How the G.I. Bill Transformed the American Dream
By Edward Humes
(Houghton Mifflin Harcourt, Hardcover, 9780151007103, 336pp.)
Publication Date: October 2006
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In 1944, the U.S. government feared the flood of returning World War II soldiers as much as it looked forward to peace. To avoid economic catastrophe, FDR, the American Legion, William Randolph Hearst, and others began crafting the Servicemen’s Readjustment Act of 1944. It would be the single most transformative bill of the twentieth century. Spun as the G.I. Bill of Rights, this program for vets included home loans, health care, educational funds, and career counseling. The effects were immediate and enduringthe suburbs, the middle class, America’s ever-increasing number of college graduates, the lunar landingall are tied to the G.I. Bill. The Greatest Generation would not exist without it: Norman Mailer, Bob Dole, John F. Kennedy, Paul Newman, Jimmy Carter, Clint Eastwood, and many others benefited from its provisions. Here are the stories of some of these men and women, how their lives changed because of the bill and how this country changed because of them.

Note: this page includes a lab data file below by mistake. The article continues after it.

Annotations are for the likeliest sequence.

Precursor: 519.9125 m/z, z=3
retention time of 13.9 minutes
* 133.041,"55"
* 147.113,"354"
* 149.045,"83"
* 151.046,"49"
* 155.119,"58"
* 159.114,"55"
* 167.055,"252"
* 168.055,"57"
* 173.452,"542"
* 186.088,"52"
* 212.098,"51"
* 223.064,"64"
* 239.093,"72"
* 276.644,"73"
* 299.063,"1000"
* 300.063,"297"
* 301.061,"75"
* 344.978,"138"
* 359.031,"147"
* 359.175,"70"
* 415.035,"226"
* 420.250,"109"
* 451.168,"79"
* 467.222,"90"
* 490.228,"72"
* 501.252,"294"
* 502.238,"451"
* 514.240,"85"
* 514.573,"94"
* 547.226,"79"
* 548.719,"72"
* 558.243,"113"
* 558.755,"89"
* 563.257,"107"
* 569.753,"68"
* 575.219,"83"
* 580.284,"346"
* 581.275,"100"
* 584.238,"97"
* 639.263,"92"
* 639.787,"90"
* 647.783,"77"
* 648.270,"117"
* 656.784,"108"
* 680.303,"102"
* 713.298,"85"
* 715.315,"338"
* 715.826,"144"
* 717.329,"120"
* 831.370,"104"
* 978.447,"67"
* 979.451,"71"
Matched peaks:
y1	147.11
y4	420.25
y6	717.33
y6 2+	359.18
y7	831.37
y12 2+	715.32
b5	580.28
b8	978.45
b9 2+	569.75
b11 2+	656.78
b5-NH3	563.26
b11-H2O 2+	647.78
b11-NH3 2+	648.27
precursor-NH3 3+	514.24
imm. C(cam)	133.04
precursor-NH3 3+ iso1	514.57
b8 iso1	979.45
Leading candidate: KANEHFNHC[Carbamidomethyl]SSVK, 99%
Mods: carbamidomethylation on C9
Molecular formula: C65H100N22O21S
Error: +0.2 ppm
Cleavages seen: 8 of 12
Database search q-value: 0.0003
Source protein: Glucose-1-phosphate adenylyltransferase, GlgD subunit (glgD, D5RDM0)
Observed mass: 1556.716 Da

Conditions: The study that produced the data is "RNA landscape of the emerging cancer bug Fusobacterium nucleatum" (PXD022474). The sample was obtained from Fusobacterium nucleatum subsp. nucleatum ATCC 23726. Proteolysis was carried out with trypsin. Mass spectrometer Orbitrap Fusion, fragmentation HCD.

Edward Humes is a veteran journalist, contributing to the Los Angeles Times Sunday Magazine, and has written numerous books including Baby E. R. and the bestselling Mississippi Mud, Mean Justice, and No Matter How Loud I Shout. A graduate of Hampshire College and a Pulitzer Prize winner, he lives in Southern California with his family.